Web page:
Sponsored By

Senate Rail Safety Hearing Update on East Palestine Derailment

The Senate Rail Safety Hearing took place yesterday. The American Chemistry Council commented on what took place.

4 Min Read
East Palestine train derailment hearing
The Senate Committee hearing on Rail Safety, stemming from the East Palestine, OH, train derailment took place on March 22, 2023, with no set plan moving forward.Image courtesy of Kolidzei/Getty Images

The Senate Committee heard testimony on Norfolk Southern’s safety record and how the February 3, 2023, derailment and the controlled burn of vinyl chloride impacted the East Palestine, OH, community.

Witnesses were present to make suggestions on improving the safety of the nation’s rail network, hazardous materials transportation safety, and emergency response, including the provisions of S. 576, the Railway Safety Act of 2023.

Witnesses included Jennifer Homendy, chair, National Transportation Safety Board; David Comstock, chief, Ohio Western Reserve Joint Fire District; Clyde Whitaker, Legislative director, Ohio State SMART-TD; Alan Shaw, CEO, Norfolk Southern; and Ian Jefferies, CEO, Association of American Railroads.

Senate Commerce Committee chair Maria Cantwell said in the hearing she would push for quick passage of rail safety legislation after the Feb. 3 Norfolk Southern derailment in East Palestine.

She said she wants the committee to debate and approve rail safety legislation in April. Senators questioned Norfolk Southern Chief Executive Alan Shaw for the second time this month, and he backed calls for rail safety reform but did not endorse a bipartisan bill.

This month, a bipartisan group of senators led by Ohio's Sherrod Brown, a Democrat, and J.D. Vance, a Republican, introduced legislation to prevent future train disasters.

The bill would require enhanced safety procedures for trains carrying hazardous materials, as well as require wayside defect detectors, a minimum of two-person crews and increased fines for wrongdoing.

Vance ridiculed suggestions by industry groups that the bill was a "big government solution" and said it was "insulting to the people of East Palestine."

Shaw did not endorse major provisions of the legislation, such as requiring two-person crews or hiking maximum civil penalties for railroads from $225,000 to 1% of annual operating income. He said the railroad supports regulator reviews of rules for rail car inspections and standards for freight car safety and accelerating the phase-out of older tank cars.

Brown said Norfolk Southern had 579 violations in a recent 12-month period in closed cases, and an average fine of less than $3,300. Brown said the fines are "meaningless. It’s not even a cost of doing business – it’s a rounding error."

Senator Ted Cruz, top Republican on the Commerce Committee, said he thinks Congress can pass legislation to boost rail safety without damaging supply chains or imposing unreasonable costs.

Senator Peter Welch pressed Shaw to suspend Norfolk Southern's stock buyback program but the CEO did not endorse the suggestion. "We spend $1 billion a year on capital on safety," Shaw said. "Stock buybacks never come at the expense of safety."


American Chemistry Council Responds

In connection with yesterday's hearing, American Chemistry Council (ACC) President and CEO Chris Jahn submitted a letter to committee Chairwoman Maria Cantwell and Ranking Member Ted Cruz to outline industry’s commitment to rail safety and express support for several policy initiatives.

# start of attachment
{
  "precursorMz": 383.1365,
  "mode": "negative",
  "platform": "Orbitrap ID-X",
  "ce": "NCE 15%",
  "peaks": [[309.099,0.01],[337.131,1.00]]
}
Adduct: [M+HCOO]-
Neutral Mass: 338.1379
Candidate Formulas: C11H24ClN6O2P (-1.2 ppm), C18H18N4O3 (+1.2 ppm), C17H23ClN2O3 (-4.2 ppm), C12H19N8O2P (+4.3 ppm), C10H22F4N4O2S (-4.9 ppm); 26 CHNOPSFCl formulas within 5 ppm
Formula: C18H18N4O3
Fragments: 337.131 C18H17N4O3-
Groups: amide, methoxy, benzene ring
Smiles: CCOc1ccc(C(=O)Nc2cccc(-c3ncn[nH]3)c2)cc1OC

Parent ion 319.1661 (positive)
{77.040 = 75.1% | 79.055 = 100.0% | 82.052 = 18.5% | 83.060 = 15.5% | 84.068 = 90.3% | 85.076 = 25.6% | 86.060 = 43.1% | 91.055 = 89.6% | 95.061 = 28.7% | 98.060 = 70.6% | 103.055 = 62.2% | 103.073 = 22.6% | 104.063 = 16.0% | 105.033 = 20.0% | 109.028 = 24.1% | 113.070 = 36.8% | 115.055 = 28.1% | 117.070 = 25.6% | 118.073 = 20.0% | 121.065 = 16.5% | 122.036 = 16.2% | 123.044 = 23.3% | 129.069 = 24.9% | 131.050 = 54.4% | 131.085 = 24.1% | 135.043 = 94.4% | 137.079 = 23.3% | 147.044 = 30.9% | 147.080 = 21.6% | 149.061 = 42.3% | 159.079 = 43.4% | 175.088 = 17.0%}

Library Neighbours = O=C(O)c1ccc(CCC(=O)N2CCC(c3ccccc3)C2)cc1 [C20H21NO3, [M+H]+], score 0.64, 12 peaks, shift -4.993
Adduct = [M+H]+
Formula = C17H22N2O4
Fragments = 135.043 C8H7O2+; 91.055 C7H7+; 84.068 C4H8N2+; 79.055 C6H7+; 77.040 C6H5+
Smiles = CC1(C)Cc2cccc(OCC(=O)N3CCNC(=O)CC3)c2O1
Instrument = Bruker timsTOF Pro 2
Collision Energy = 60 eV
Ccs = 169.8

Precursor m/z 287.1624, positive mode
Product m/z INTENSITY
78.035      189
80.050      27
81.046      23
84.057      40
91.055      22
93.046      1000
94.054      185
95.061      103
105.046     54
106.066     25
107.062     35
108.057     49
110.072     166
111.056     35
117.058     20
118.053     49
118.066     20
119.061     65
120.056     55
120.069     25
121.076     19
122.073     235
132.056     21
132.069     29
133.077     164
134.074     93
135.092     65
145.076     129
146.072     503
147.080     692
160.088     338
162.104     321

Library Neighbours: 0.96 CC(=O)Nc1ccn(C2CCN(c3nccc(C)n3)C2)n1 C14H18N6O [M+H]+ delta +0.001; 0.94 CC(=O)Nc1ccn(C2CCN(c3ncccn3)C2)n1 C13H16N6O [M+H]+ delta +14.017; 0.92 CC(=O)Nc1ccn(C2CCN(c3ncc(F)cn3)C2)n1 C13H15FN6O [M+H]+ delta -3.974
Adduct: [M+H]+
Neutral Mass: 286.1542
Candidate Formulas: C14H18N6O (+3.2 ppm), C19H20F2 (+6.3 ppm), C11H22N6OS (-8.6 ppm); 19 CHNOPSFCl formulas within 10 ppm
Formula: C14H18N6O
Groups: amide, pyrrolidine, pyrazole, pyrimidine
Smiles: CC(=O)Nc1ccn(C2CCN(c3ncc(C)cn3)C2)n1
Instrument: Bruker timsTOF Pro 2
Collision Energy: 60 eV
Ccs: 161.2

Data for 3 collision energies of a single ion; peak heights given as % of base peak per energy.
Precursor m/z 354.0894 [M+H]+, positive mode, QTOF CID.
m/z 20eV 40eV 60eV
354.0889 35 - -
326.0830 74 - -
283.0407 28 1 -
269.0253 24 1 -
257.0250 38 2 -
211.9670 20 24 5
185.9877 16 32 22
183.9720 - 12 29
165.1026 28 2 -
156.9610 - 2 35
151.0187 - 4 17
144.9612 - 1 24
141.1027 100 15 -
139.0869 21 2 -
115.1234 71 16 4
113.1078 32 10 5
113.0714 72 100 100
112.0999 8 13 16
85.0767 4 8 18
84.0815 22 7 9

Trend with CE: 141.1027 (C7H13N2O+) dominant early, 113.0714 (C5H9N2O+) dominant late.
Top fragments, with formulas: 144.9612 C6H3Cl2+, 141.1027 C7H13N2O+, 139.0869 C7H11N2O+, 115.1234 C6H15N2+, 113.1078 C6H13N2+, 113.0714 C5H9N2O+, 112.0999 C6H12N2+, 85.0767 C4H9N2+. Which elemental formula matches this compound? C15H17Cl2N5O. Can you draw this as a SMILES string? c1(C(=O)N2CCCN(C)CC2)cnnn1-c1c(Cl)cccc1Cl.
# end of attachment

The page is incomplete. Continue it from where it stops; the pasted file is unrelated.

“ACC shares the Committee’s goal to advance transportation safety and protect public health and the environment,” Jahn wrote. “We also share the Committee’s gratitude to the emergency responders, government officials, and rail workers for their tireless efforts responding to this incident.”

The letter explains that chemicals are essential for growing food, protecting the safety of our water and food supply, producing energy, and making life-saving medicines and equipment. From farms to factories, more than 25% of the US economy and 4.2 million jobs depend on chemistry. “We ship chemicals because the country needs chemicals to support virtually every aspect of daily life,” Jahn pointed out.  

The letter acknowledges ACC’s support for the legislative intent of the Railway Safety Act of 2023 (S. 576) and other proposals to further improve the safety of the nation’s rail network.

“ACC supports a multi-layered approach to transporting hazardous materials by rail. This includes a range of measures: first, to further reduce derailments and other accidents; second, to minimize the risk a rail accident will result in the release of hazardous material; and third, to strengthen emergency response and mitigate the impacts of any hazmat incident that does occur,” Jahn wrote. 

To advance rail safety, ACC supports the development of new federal policies to:

  • Establish federal standards for railcar defect detectors

  • Improve tank car performance

  • Support emergency responders

ACC encourages the development of federal standards for the placement and operation of railcar defect detectors. These requirements should be developed through a federal rulemaking process, be risk- and performance-based, and allow for continued technological progress and advancement.

He concluded the letter with "ACC supports a comprehensive and data-driven approach to enhance the safe transportation of hazardous materials by rail. Safety is a shared responsibility, and shippers, rail carriers, along with the federal government, have made steady progress by working together. But we can, and must, do more.” 

About the Author(s)

Powder Bulk Solids Staff

Established in 1983, Powder & Bulk Solids (PBS) serves industries that process, handle, and package dry particulate matter, including the food, chemical, and pharmaceutical markets.

Sign up for the Powder & Bulk Solids Weekly newsletter.

You May Also Like